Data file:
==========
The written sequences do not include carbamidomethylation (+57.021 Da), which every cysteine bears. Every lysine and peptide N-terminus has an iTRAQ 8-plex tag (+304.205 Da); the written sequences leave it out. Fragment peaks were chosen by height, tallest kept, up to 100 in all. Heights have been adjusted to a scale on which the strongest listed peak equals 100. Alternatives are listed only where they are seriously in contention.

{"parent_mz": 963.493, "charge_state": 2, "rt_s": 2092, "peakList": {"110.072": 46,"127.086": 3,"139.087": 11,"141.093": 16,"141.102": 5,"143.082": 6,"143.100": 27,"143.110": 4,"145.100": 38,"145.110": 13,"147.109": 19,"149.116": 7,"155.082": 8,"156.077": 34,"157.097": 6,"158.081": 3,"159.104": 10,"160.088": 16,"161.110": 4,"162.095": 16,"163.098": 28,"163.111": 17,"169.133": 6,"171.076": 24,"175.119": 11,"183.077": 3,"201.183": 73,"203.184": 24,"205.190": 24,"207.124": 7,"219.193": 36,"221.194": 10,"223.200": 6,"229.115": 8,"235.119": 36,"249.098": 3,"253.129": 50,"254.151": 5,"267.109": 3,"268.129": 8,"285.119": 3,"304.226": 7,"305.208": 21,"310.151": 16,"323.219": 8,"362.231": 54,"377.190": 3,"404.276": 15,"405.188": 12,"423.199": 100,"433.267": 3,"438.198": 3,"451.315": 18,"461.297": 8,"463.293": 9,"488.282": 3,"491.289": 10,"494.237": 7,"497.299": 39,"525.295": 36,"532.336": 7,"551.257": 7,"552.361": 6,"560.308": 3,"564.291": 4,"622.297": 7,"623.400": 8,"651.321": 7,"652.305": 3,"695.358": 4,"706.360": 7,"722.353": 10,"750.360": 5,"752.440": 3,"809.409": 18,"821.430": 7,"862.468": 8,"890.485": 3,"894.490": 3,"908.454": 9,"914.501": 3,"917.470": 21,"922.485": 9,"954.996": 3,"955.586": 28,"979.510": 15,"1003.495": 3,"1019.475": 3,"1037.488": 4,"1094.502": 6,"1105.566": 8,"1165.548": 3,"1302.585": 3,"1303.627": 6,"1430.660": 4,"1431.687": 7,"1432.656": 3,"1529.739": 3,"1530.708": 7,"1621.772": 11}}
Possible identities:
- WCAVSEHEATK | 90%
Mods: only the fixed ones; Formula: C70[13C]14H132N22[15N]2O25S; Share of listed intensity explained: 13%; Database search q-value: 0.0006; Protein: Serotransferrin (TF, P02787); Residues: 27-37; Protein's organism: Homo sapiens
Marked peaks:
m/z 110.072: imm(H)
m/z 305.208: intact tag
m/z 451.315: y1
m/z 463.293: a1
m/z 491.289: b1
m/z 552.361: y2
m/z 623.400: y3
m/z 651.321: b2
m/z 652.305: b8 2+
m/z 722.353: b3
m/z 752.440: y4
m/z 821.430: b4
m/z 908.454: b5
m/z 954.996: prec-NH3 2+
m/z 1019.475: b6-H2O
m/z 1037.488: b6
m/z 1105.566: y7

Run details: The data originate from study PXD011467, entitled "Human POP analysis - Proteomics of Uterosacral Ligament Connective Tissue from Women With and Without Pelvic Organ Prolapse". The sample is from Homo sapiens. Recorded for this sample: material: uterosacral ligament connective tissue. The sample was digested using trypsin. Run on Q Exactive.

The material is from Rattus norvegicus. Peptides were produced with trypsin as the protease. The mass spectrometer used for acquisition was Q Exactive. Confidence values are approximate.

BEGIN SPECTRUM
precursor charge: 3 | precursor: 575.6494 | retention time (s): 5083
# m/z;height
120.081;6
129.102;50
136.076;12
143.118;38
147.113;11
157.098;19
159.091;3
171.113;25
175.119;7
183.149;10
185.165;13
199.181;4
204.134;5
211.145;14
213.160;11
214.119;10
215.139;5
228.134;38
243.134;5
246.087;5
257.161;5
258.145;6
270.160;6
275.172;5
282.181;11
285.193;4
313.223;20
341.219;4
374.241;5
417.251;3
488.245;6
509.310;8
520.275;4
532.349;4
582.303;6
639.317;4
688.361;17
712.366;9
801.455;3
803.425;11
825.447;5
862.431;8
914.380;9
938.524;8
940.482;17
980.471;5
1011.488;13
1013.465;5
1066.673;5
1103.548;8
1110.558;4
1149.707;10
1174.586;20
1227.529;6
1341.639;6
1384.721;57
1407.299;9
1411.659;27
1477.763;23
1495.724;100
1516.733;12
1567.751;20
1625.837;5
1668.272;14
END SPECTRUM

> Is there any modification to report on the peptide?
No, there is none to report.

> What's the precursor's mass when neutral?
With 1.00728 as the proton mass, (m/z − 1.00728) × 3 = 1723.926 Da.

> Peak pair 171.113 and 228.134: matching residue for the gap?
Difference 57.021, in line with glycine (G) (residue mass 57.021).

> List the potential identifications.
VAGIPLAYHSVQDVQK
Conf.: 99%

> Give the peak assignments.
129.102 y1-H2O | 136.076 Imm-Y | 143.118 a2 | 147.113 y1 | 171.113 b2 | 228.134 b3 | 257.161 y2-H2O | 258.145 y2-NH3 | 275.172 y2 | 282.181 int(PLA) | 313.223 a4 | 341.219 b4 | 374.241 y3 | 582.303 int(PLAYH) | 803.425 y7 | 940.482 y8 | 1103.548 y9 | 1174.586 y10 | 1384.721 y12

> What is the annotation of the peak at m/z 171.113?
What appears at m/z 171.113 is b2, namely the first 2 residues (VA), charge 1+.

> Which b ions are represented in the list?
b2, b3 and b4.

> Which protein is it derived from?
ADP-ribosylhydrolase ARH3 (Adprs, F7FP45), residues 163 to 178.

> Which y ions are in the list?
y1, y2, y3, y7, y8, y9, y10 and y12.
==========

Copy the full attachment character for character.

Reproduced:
The written sequences do not include carbamidomethylation (+57.021 Da), which every cysteine bears. Every lysine and peptide N-terminus has an iTRAQ 8-plex tag (+304.205 Da); the written sequences leave it out. Fragment peaks were chosen by height, tallest kept, up to 100 in all. Heights have been adjusted to a scale on which the strongest listed peak equals 100. Alternatives are listed only where they are seriously in contention.

{"parent_mz": 963.493, "charge_state": 2, "rt_s": 2092, "peakList": {"110.072": 46,"127.086": 3,"139.087": 11,"141.093": 16,"141.102": 5,"143.082": 6,"143.100": 27,"143.110": 4,"145.100": 38,"145.110": 13,"147.109": 19,"149.116": 7,"155.082": 8,"156.077": 34,"157.097": 6,"158.081": 3,"159.104": 10,"160.088": 16,"161.110": 4,"162.095": 16,"163.098": 28,"163.111": 17,"169.133": 6,"171.076": 24,"175.119": 11,"183.077": 3,"201.183": 73,"203.184": 24,"205.190": 24,"207.124": 7,"219.193": 36,"221.194": 10,"223.200": 6,"229.115": 8,"235.119": 36,"249.098": 3,"253.129": 50,"254.151": 5,"267.109": 3,"268.129": 8,"285.119": 3,"304.226": 7,"305.208": 21,"310.151": 16,"323.219": 8,"362.231": 54,"377.190": 3,"404.276": 15,"405.188": 12,"423.199": 100,"433.267": 3,"438.198": 3,"451.315": 18,"461.297": 8,"463.293": 9,"488.282": 3,"491.289": 10,"494.237": 7,"497.299": 39,"525.295": 36,"532.336": 7,"551.257": 7,"552.361": 6,"560.308": 3,"564.291": 4,"622.297": 7,"623.400": 8,"651.321": 7,"652.305": 3,"695.358": 4,"706.360": 7,"722.353": 10,"750.360": 5,"752.440": 3,"809.409": 18,"821.430": 7,"862.468": 8,"890.485": 3,"894.490": 3,"908.454": 9,"914.501": 3,"917.470": 21,"922.485": 9,"954.996": 3,"955.586": 28,"979.510": 15,"1003.495": 3,"1019.475": 3,"1037.488": 4,"1094.502": 6,"1105.566": 8,"1165.548": 3,"1302.585": 3,"1303.627": 6,"1430.660": 4,"1431.687": 7,"1432.656": 3,"1529.739": 3,"1530.708": 7,"1621.772": 11}}
Possible identities:
- WCAVSEHEATK | 90%
Mods: only the fixed ones; Formula: C70[13C]14H132N22[15N]2O25S; Share of listed intensity explained: 13%; Database search q-value: 0.0006; Protein: Serotransferrin (TF, P02787); Residues: 27-37; Protein's organism: Homo sapiens
Marked peaks:
m/z 110.072: imm(H)
m/z 305.208: intact tag
m/z 451.315: y1
m/z 463.293: a1
m/z 491.289: b1
m/z 552.361: y2
m/z 623.400: y3
m/z 651.321: b2
m/z 652.305: b8 2+
m/z 722.353: b3
m/z 752.440: y4
m/z 821.430: b4
m/z 908.454: b5
m/z 954.996: prec-NH3 2+
m/z 1019.475: b6-H2O
m/z 1037.488: b6
m/z 1105.566: y7

Run details: The data originate from study PXD011467, entitled "Human POP analysis - Proteomics of Uterosacral Ligament Connective Tissue from Women With and Without Pelvic Organ Prolapse". The sample is from Homo sapiens. Recorded for this sample: material: uterosacral ligament connective tissue. The sample was digested using trypsin. Run on Q Exactive.

The material is from Rattus norvegicus. Peptides were produced with trypsin as the protease. The mass spectrometer used for acquisition was Q Exactive. Confidence values are approximate.

BEGIN SPECTRUM
precursor charge: 3 | precursor: 575.6494 | retention time (s): 5083
# m/z;height
120.081;6
129.102;50
136.076;12
143.118;38
147.113;11
157.098;19
159.091;3
171.113;25
175.119;7
183.149;10
185.165;13
199.181;4
204.134;5
211.145;14
213.160;11
214.119;10
215.139;5
228.134;38
243.134;5
246.087;5
257.161;5
258.145;6
270.160;6
275.172;5
282.181;11
285.193;4
313.223;20
341.219;4
374.241;5
417.251;3
488.245;6
509.310;8
520.275;4
532.349;4
582.303;6
639.317;4
688.361;17
712.366;9
801.455;3
803.425;11
825.447;5
862.431;8
914.380;9
938.524;8
940.482;17
980.471;5
1011.488;13
1013.465;5
1066.673;5
1103.548;8
1110.558;4
1149.707;10
1174.586;20
1227.529;6
1341.639;6
1384.721;57
1407.299;9
1411.659;27
1477.763;23
1495.724;100
1516.733;12
1567.751;20
1625.837;5
1668.272;14
END SPECTRUM

> Is there any modification to report on the peptide?
No, there is none to report.

> What's the precursor's mass when neutral?
With 1.00728 as the proton mass, (m/z − 1.00728) × 3 = 1723.926 Da.

> Peak pair 171.113 and 228.134: matching residue for the gap?
Difference 57.021, in line with glycine (G) (residue mass 57.021).

> List the potential identifications.
VAGIPLAYHSVQDVQK
Conf.: 99%

> Give the peak assignments.
129.102 y1-H2O | 136.076 Imm-Y | 143.118 a2 | 147.113 y1 | 171.113 b2 | 228.134 b3 | 257.161 y2-H2O | 258.145 y2-NH3 | 275.172 y2 | 282.181 int(PLA) | 313.223 a4 | 341.219 b4 | 374.241 y3 | 582.303 int(PLAYH) | 803.425 y7 | 940.482 y8 | 1103.548 y9 | 1174.586 y10 | 1384.721 y12

> What is the annotation of the peak at m/z 171.113?
What appears at m/z 171.113 is b2, namely the first 2 residues (VA), charge 1+.

> Which b ions are represented in the list?
b2, b3 and b4.

> Which protein is it derived from?
ADP-ribosylhydrolase ARH3 (Adprs, F7FP45), residues 163 to 178.

> Which y ions are in the list?
y1, y2, y3, y7, y8, y9, y10 and y12.